When feeding more, it may be more useful to feed more meals throughout the day than to offer a larger meal. Larger meal sizes increase the risk of bloat for large breed dogs. They may also fail to properly digest and therefore absorb nutrients from larger meals. Frequent smaller meals throughout the day are more likely to support good digestion and a willingness to eat just a little more each meal.

underweight young puppy eating from a green bowl
Image Credit: Janis Petranis, Shutterstock

5. Food-Based Enrichment Activities

Why waste play time with your dog when you can use that as yet another opportunity to fatten them up? Instead of offering stuffed toys to chew on, you can give them food-related toys and activities instead. Filling a Kong with pumpkin puree, peanut butter, dog cheese sprays or other loved fillers can give them a fun way to eat more. For dogs who need more of a challenge, you can freeze the Kong and its contents before giving it to your dog.

Lick mats and sniff mats can also keep them occupied pulling out food. Sometimes having to work for it encourages their appetite.

There are also endless puzzle toy options now that you can hide food inside. You can try just treats or put high-calorie items like hot dog pieces inside to further support weight gain. Slowing your dog down as they get their treats can also allow you to give them more without causing an upset stomach.

6. Medication

The last option available is for dogs that have a poor appetite. You can reach out to your veterinarian to ask about appetite stimulant medication; there are a couple of options to see if they would be a good fit for your dog. They aren’t miracle workers, and some types are expensive, but when they work, they can be a lifesaver.

a shih tzu dog being checked by two vets
Image Credit: KongNoi, Shutterstock


Why Might a Dog Fail to Gain Weight?

You’ve noticed your dog is starting to look lean, and you’re worried about them. You’ve been putting down more food for them, but it’s just getting worse. What could be going on?

1. There are lots of reasons a dog might struggle to maintain weight.

If they’re going through a stressful event or are anxious by nature, they can burn more calories and tend to run lean. If they are also picky eaters, this trouble can compound itself with them becoming chronically underweight.

2. Parasites are a classic reason for a dog to lose weight despite eating well.

Intestinal parasites, in particular, will steal nutrients the dog would otherwise absorb themselves. It isn’t uncommon for GI parasites to cause vomiting or diarrhea as well, which further interferes with nutrient access for the dog.

Rhodesian Ridgeback dog sick with vet
Image Credit: Zontica, Shutterstock

3. Similar to parasites but scarier, cancer can also cause rapid weight loss that you can’t seem to turn around.

Cancer cells have a higher metabolic rate than regular ones, meaning they’re burning through calories like it’s their job, because it is. Some dogs may not show other signs of illness, and some may develop a poor and dull hair coat, lethargy, chronic vomiting or diarrhea, and maybe even visible masses.

4. Other systemic diseases can also lead to weight loss in dogs.

Sometimes this is because they can cause muscles to atrophy, like with chronic kidney disease. Other times illness can make a dog feel dumpy which can lead to anorexia, vomiting, or diarrhea, such as with diabetes or Addison’s disease. There are many types of diseases that can link back to loss of appetite, nausea, or diarrhea, and any of them can therefore cause indirect weight loss.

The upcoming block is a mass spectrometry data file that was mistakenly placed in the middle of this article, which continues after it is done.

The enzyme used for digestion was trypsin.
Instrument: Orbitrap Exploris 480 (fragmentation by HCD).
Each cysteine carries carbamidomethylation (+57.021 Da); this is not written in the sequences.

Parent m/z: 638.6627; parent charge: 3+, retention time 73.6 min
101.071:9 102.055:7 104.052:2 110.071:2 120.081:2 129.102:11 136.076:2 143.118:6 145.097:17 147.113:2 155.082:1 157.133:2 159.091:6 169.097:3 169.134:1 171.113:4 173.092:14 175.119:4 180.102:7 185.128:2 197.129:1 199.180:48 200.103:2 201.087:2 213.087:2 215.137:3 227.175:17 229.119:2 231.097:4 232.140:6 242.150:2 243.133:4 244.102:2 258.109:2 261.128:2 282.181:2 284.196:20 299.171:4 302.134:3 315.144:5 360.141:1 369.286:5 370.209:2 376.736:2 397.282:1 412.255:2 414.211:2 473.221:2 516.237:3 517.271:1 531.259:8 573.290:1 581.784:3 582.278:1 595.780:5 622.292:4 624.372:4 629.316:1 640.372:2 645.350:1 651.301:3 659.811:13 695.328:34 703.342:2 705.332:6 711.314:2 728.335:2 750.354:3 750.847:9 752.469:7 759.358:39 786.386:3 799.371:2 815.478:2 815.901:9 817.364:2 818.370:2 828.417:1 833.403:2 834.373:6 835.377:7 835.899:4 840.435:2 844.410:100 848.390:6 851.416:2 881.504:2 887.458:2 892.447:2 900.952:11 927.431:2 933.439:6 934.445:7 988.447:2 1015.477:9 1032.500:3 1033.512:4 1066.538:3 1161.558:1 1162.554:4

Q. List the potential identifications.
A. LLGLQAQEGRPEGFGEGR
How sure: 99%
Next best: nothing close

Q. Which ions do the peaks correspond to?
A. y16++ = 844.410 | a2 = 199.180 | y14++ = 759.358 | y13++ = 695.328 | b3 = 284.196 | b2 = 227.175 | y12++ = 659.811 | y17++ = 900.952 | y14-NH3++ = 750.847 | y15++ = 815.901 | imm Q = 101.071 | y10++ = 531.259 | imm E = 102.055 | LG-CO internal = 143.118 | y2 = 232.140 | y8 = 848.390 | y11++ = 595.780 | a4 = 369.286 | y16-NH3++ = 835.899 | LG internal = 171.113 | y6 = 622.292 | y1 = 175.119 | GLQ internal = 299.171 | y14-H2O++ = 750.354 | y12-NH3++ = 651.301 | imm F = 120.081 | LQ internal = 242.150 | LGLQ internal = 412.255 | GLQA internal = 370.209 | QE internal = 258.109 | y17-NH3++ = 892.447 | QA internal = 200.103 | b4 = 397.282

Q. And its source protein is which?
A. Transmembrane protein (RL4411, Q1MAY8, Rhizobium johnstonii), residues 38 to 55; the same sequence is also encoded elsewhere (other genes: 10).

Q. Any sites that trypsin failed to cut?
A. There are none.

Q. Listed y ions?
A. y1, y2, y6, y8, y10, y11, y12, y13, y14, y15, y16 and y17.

5. Some dogs lose weight because they aren’t on the proper diet.

Nutrient deficiencies can cause illness which may put a dog off their food, but diets for the wrong species or stage of life can also be the culprit. Puppies eating an adult-only diet are likely going to fail to gain weight. Dogs with a food allergy eating a diet with their allergen in it may chronically do poorly.

dog not eating its food
Image Credit: Daria Lixovetckay, Shutterstock

6. Always remember some breeds already just run lean.

These dogs, if faced with any of the above, will fall underweight faster than other breeds and may have a smaller tolerance for changes or being ill. If these dogs are in an especially active part of their year, such as the warmer months, they may cyclically fall underweight, so you may need a plan for fattening them up only as needed.

7. Some dogs are born with or develop anatomical abnormalities that keep them from digesting food properly.

A condition called megaesophagus will keep food from efficiently making it to the stomach and the intestines, and they will instead chronically regurgitate their food. These dogs almost always present to their vet underweight and ravenous. On the opposite end of the body, a megacolon can cause an accumulation of stool that doesn’t pass efficiently. As these dogs become constipated, they can go off food or even start vomiting, and this condition is often linked to nutrient absorption problems in the intestines also.


How to Know If Your Dog Is Gaining Weight

Now that you have a plan in place to fatten up your dog, how can you best go about tracking weight gain?

For dogs, it isn’t recommended to weigh them more than once weekly unless otherwise advised by your veterinarian. Furthermore, you’ll want to track progress on a monthly schedule instead of anything shorter. Dogs can go through appetite cycles that are several days long, where they eat very little for a couple of days but then make up the calories a couple of days later. You’ll save yourself a lot of stress if you look at weekly, or even better, monthly trends instead of the minutiae.

When weighing your dog, you have a few options, but be sure to use the same scale every time. Most veterinary clinics will let you swing by the clinic to use their dog scale, which is especially helpful for large dogs. You can purchase a large dog scale to keep at home also as there are several affordable options. When able, you can also weigh yourself on a bathroom scale, then weigh yourself holding your dog, and then subtract out your weight to find your dog’s weight.

It’s also a good idea to familiarize yourself with one of the BCS scoring systems and score your dog weekly or monthly to help you track their weight as well. Keeping a journal of this data can also track daily appetite, signs of illness, treatments, and the response to different interventions you try.



Fattening up a dog can be a more serious undertaking than you’d think, but luckily, there are many ways to go about it. Always start with a vet visit to get to the bottom of what’s going on and treat any underlying issues. Then, for dogs that need more help, you can use this list to help find the best ways to get more calories into your dog. Make sure you track their changes and have an idea of what normal looks like for them if they reach it, and keep their veterinary team informed on their progress.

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Featured Image Credit: Leka Sergeeva, Shutterstock